Before setting sail, we had a group picture taken on the dock. Ironically I had a huge smile on my face of genuine excitement. Little did I know, I was in for a day of partially crippling seasickness. I hadn't been on a whale watch since I was a 5 or 6 but I remember having a great time despite some mild seasickness. Motion sickness runs in my family. I believe this is largely psychological as my father became violently ill on "It's a Small World," which is in it's own right, not even a boat ride. To this day he claims he "got" on of the animatronic children... I dont believe it but he stands by this proclamation because after all, who are we without our principals.
We boarded the Aurora and was informed of it's eco friendly water jets that powered the vessel. Boba said that the Boston Whale Watching Catamarans are the cleanest running catamarans in the country. Anway,,, roughly an hour into the excursion after standing on the bow of the boat, I decided to look around the ship I'd be spending the next 3 hours on. When I got to the second level of the boat I peeked into the cabin for a moment and saw that a girl had lost her lunch on the floor. I empathized as I've experienced sea sickness before but as soon as I caught a whiff of the mess she left I instantly remembered being seasick as a child and my brain went to a familiar place. Moments later I too was sitting with my head between my legs on the outside dock with my eyes closed. Luckily people on my level were reacting loudly with excited gasps. Luckily I regained my composure to witness the majestic creatures of the ocean.
I found a strange sort of solace when Boba mentioned that whales often travel in twos. Is it for companionship? protection? In any case, Duncan was nice enough to grace us with his presence for a short while. I don't know how gender neutral the name "Duncan" is. It seems about as gender neutral as "Melissa." It was disheartening knowing that the population of these creatures is dramatically decreasing. I can't wholeheartedly say that I'd be devastated if I found out whales became extinct but at the same token I'd be surprised if we stood by and let this happen. What is killing whales is oil spills and pollution but at this point, can we help either case?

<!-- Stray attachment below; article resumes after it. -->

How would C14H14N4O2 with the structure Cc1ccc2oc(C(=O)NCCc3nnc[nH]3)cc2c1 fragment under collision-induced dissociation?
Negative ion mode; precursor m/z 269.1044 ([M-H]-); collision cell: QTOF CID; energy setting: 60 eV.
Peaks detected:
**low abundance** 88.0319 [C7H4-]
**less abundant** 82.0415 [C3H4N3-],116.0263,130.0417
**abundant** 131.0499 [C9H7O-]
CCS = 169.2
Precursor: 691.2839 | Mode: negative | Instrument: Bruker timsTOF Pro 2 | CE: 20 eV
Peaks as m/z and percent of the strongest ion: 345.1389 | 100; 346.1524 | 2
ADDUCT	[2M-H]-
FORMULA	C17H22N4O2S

I was surprised to discover that when the whale watchers go out on tours they don't use sonar when trying to find humpback or any kind of whales. They had a hot dog cooker but no sonar. The woman at the snack bar spoke candidly said that today's trip was about a 7 or 8. This was a fair compromise as many whales were seen by all.
On July 27, 2011 around11:30 AM our class met at 808, Common Wealth Ave, in Ever Green Culinary Arts Kitchen, where professor narrated the story of his catch, 10 ft below his boat from a night before. The Stripe Bass was fresh, because when we cut it open the blood was still coming out and the eyes were relatively bright. Let’s talk about the anatomy of the fish now, it seemed to be 30" long and 10" wide, symmetrical, silvery body with dark stripes, it weighed 35lbs and was 5 years old, estimation by looking at the rings on her scale, however it can live up to 30 years. Now a day’s price of Striped Bass per pound is $7.99 which made this catch worth more than $200. It had 8 fins, upon lifting the operculum we saw bright red gill plate which was soft to touch and had 8 total gills. Professor started filleting the fish his knives and we saw the white and pink flesh. Moreover, we also examined all the fish organs which were closed in a sack. First, we cut open its intestines, which is one way to determine fish's eating habits and we found pieces of crab in there. We also saw liver, kidney, air bladder, stomach, vent and spinal cord. One of our brave classmates popped the eye out from the eye socket, so he could find its brain and heart. Though it was one heartless fish (sigh) in the mean time, professor marinated the fish fillet in lemon juice, cilantro, green and red pepper, and ginger. I was amazed by the fact that fish actually cooked itself in the lemon juice acid and this recipe for “Ceviche” turned out to be very juicy, tender and flavorful. He also made “Sashimi” which was plain raw fish with soy sauce, ginger and wasabi paste for dipping, though I did not like that much, but everyone else enjoyed. At the end of the day everyone took a piece home to try their own recipe. I am posting a video of the Striped Bass disection I hope you guys find it informative.